“All I remember of that conversation, which she said all of the words, was the last part. She said, “Yeah, so I’ll get it from you later tonight?” and immediately I was out of my reverie. Get what? I thought. A kidney? Gladly. But kidneys aren’t given overnight in a boy’s hostel. Get some? Naah, she wouldn’t. Or would she?”

He couldn’t think for the rest of that afternoon. He doesn’t even remember if they had a class. A shower was had: a rare occurrence considering he “doesn’t sweat”. He applied Vaseline to his cheeks. All cheeks. He wore his favourite shirt. The one that “brought out his best qualities” and he waited, giddy with excitement at what it was that she could possibly want from him.
She came that evening donning a pair of black sweatpants and a grey hoodie. Her braids were tied in a bun on top of her head. She looked docile, yet still managed to possess the same grace she had when walking through lecture halls.

“I hope you have good ones,” she said immediately he opened the door.

My strokes? He thought. “Of course,” he said instead.

“How do you want them?” he added, trying to put tomato sauce on his flirting skills.

“Here,” she said while sitting on his bed. “Where are your roommates?”

He couldn’t out rightly say he had sent them on exile, and he was the Pharaoh now. “They’re around,” he told her, hoping for the opposite.

“So…,” he started, because there was no better way to do this. He wanted to be a gentleman. Make sure she enjoyed this as much as he was sure he would. “Do we just get on with it or is there something you would like me to do first?”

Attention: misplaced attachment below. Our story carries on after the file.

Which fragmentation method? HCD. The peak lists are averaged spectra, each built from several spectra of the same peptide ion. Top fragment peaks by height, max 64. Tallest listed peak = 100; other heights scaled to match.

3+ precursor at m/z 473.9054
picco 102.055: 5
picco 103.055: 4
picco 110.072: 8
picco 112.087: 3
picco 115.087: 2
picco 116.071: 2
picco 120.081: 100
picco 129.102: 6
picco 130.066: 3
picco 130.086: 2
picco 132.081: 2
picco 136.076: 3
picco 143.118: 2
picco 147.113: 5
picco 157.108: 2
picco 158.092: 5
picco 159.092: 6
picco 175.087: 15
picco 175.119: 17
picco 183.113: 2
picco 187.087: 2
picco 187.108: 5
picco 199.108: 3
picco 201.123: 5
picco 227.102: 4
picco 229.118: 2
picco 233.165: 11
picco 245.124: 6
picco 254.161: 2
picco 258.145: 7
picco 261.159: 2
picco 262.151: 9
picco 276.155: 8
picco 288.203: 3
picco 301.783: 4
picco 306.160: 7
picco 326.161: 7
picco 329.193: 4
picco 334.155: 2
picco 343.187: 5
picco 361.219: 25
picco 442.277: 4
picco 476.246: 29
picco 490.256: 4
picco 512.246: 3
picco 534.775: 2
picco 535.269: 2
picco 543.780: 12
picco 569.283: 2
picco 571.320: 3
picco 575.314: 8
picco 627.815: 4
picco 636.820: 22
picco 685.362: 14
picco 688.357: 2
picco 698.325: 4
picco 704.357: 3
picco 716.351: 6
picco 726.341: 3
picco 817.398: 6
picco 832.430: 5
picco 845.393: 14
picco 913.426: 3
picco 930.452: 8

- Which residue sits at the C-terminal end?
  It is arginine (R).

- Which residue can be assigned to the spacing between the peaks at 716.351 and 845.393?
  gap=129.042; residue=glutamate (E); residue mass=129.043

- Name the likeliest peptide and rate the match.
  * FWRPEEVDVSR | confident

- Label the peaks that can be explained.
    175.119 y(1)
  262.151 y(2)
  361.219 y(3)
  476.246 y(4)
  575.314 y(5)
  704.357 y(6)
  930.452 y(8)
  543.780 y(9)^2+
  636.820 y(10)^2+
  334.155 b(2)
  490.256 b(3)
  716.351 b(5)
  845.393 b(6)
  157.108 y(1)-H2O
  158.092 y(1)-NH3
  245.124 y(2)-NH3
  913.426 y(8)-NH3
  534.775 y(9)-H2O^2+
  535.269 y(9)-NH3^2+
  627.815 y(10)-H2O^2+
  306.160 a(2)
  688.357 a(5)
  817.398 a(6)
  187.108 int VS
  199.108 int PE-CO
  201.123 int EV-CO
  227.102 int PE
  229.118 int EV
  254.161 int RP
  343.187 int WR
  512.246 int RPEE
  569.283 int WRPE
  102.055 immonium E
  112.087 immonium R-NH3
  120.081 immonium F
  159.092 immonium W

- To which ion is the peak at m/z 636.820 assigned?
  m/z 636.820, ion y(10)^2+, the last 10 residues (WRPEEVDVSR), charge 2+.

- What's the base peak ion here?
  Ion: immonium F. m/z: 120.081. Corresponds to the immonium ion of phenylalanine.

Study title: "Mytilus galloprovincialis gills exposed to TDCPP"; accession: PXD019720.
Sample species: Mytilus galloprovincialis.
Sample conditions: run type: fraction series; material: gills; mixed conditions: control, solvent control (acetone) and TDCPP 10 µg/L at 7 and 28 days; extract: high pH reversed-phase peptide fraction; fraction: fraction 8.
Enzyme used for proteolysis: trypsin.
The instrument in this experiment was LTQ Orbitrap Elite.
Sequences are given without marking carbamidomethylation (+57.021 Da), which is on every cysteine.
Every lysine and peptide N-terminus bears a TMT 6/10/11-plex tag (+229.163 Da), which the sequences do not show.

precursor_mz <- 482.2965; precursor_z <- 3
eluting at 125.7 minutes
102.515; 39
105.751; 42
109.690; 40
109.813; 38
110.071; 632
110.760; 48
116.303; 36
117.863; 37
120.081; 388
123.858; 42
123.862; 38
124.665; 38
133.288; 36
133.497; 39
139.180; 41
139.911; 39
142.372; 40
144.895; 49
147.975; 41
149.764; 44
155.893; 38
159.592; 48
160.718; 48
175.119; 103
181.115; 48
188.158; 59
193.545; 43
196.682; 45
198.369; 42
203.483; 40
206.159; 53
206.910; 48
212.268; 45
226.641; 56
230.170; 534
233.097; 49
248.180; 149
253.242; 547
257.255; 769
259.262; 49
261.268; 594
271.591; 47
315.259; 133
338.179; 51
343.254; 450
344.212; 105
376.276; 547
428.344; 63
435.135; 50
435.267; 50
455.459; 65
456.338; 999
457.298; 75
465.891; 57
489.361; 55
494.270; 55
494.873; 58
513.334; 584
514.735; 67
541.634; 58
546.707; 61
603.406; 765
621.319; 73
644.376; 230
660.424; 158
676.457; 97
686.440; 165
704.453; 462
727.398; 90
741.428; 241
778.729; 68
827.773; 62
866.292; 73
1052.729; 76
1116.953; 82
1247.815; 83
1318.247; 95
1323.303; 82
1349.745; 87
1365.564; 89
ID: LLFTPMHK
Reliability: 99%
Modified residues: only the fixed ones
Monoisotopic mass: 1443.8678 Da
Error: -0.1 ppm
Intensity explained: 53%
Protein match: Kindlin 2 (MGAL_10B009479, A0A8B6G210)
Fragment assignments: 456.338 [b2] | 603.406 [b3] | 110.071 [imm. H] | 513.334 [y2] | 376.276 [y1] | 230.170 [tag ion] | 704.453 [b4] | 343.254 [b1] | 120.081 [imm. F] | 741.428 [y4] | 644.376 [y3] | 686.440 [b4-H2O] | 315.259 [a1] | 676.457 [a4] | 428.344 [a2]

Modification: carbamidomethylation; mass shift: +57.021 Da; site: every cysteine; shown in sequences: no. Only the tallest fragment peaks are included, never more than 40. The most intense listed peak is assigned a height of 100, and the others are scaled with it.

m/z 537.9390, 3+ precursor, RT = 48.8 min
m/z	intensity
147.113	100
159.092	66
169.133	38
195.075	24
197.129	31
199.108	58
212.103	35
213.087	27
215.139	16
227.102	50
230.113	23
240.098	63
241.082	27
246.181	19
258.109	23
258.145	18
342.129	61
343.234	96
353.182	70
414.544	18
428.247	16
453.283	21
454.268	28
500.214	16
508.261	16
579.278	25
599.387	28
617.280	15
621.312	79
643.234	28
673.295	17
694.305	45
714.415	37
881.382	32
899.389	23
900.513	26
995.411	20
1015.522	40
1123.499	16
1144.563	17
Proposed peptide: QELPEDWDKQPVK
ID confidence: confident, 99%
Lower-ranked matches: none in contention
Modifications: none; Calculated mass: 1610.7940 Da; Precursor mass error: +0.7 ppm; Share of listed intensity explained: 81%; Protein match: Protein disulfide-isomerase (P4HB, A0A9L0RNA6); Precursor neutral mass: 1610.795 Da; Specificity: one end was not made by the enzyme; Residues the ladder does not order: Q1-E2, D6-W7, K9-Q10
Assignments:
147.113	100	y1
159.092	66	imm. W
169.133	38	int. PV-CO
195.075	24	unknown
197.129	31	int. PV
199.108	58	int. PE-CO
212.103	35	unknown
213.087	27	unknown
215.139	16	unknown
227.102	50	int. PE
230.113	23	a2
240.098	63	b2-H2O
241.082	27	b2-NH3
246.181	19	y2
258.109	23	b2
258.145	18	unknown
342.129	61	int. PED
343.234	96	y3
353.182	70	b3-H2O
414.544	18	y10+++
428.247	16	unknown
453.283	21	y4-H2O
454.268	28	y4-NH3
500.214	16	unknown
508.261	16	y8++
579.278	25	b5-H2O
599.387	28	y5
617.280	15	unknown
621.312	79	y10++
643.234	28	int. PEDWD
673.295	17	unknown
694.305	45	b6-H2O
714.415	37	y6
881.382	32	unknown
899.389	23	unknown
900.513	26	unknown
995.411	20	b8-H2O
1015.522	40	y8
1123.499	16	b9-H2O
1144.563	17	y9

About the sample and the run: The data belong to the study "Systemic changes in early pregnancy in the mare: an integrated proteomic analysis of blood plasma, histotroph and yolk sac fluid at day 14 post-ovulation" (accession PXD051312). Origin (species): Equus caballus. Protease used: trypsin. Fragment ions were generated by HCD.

Then she laughed.

It wasn’t a flirtatious laugh. Not a laugh that a girl makes when she likes a boy. Some girls can’t even speak right in front of a boy they like. There was no way she would laugh like that just before getting it on. But it didn’t register to him then. The troops were aligned. The soldier was in position and ready to fire. He had no blood left in his brain to use it to at least a functioning capacity.

She stood up and he knew that was it. It was happening! She started digging into her pocket. There it was. I mean, that’s a little bit of a weird dance but she was gorgeous. She course hop like a frog and he would still be into that. She sat back on his bed, a little closer than where she was the first time. “I knew she was speaking with her body movements. Telling me to get closer to her.”